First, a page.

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How To: DIY Frames for Panorama Pics

How To: DIY Frames for Panorama Pics

I have far too many would-be-awesome-if-they-were-pieced-together panorama photos.  I’ve done a few great treks and when I’m standing in front of an amazing vista, I can’t help myself - despite knowing that these have always ended up hidden away, not put together, and unappreciated.  They’re difficult to frame and not terribly attractive due to the odd shape of the final product.

After some contemplation and planning, I framed these panoramic wonderments to look streamlined and orderly using cotton twill tape, which has such a beautiful grosgrain ribbon look yet is incredibly cheap.  The overall shape recalls an old film reel, while the texture of the cotton twill and embroidery thread screams handmade-with-love.  To me, it's the perfect marriage of form and function for capturing epic memories.  Frequent enjoyment will ensue. 

created at: 02/28/2011

 

Materials and tools:

  • Panorama of photos
  • Black foam core board (a cutting mat doesn't hurt but isn't mandatory)
  • Dry adhesive, double-sided tape, & brayer (or spray adhesive)
  • Black cotton twill tape – 1” wide
  • Mod Podge & application brush
  • Embroidery thread & needle
  • Xacto knife & scissors
  • Ruler & measuring tape
  • Nail
  • Pencil
  • 3M's Picture Hanging Strips (or something similar) for easy wall mounting

created at: 02/28/2011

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Costs = <$37 (purchased materials can accommodate more than one frame)

  • Black foam core board = $3.25
  • Dry adhesive, double-sided tape, & brayer = $11.24+$5.49+$7.75 (or $8.99 for spray adhesive)
  • Black cotton twill tape – 1” wide = $4.75
  • Mod Podge = $2.60
  • Embroidery thread & needle = $1.50 + $1.29
  • 3M's Picture Hanging Strips = $2.68
  • Everything else = free or readily available around the house

Steps:

  1. Arrange your pics on foam core board and test how you will lay the cotton tape (cut tape to give yourself at least an inch or two to secure around the back).  Manipulate the photos and tape to make the length of your board divisible by an inch – that way you can make one-inch stitches evenly across the length.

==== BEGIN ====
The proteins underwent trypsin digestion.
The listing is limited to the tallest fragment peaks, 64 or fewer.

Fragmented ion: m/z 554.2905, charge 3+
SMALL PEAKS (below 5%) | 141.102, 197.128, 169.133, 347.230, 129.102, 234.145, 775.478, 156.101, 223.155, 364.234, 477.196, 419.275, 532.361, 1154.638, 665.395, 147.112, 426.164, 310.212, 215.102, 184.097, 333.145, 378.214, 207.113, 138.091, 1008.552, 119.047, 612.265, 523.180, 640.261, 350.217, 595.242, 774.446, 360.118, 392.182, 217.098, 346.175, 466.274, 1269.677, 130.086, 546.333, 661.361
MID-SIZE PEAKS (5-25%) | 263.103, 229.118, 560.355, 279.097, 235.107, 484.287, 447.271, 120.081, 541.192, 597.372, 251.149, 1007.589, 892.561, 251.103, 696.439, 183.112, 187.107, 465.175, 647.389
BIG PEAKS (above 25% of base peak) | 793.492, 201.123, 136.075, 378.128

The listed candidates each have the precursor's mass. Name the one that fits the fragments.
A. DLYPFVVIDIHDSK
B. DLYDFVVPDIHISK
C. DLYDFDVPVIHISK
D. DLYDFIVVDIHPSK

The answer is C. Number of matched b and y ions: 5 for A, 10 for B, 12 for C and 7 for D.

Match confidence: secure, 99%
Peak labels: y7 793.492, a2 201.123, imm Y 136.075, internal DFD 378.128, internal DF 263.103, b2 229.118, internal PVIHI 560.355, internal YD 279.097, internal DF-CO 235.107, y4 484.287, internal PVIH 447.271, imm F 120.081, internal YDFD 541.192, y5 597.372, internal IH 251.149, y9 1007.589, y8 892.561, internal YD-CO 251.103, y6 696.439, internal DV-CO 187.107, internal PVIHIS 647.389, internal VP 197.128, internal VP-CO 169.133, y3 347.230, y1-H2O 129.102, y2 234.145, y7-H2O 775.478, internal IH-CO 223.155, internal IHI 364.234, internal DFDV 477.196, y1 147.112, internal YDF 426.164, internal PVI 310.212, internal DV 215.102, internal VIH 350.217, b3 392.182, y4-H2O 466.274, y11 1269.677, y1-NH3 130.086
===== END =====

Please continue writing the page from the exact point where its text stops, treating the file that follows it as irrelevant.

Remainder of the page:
2. This is truly the most difficult part:  you must make sure that the cotton tape, when laid, will successfully cover all the mismatched jagged photo edges and meet the edges of the foam core board.  As you can see below, you may need to set your pics at an odd angle in order to make the finished product straight.  Note: I made three of these, this panorama was the only one that required such slanted high jinks.
  3. created at: 02/28/2011

  4. With a pencil (and using the loosely laid cotton tape as your guide), mark the boundaries of the frame.  I chose to put two horizontal strands of tape top and bottom, and one vertical right and left.  Leave a small strip of space in between the two top and bottom strands – just wide enough to accommodate a row of nail holes for you to stitch through.
  5. Pull away the cotton tape.  Mark the edges of the photos.
  6. created at: 02/28/2011

  7. Cut the foam core board to your earlier markings.
  8. created at: 02/28/2011

  9. I opted to use a combo of dry adhesive strips and double-sided tape, but spray adhesive would also be great.  I pre-cut the dry adhesive sheets to suit the length of my photos. 
  10. created at: 02/28/2011

  11. Using a brayer ensures that the adhesive transfers evenly to the back of your photos.
  12. created at: 02/28/2011

  13. I added permanent double-sided tape at key corners just for good measure (to quell my crafter’s existential paranoia of impermanence). 
  14. created at: 02/28/2011

  15. Carefully line up and secure your panorama.
  16. created at: 02/28/2011

  17. Using a pencil, draw yourself a guide line where you will be making holes for the embroidery thread.  It should be between the two horizontal rows of cotton twill.  At this point, reaffirm that your cotton tape, when laid, will successfully cover all the mismatched jagged photo edges and meet the edge of the foam core board.  If you must make some adjustments (cutting off a little more foam core board), now is the time.
  18. created at: 02/28/2011

  19. Mark a dot every inch where you will be making a hole for the thread.  Push a nail through at your marked dots.  If you’re using a thread thicker than embroidery thread, use a correspondingly thicker nail.
  20. created at: 02/28/2011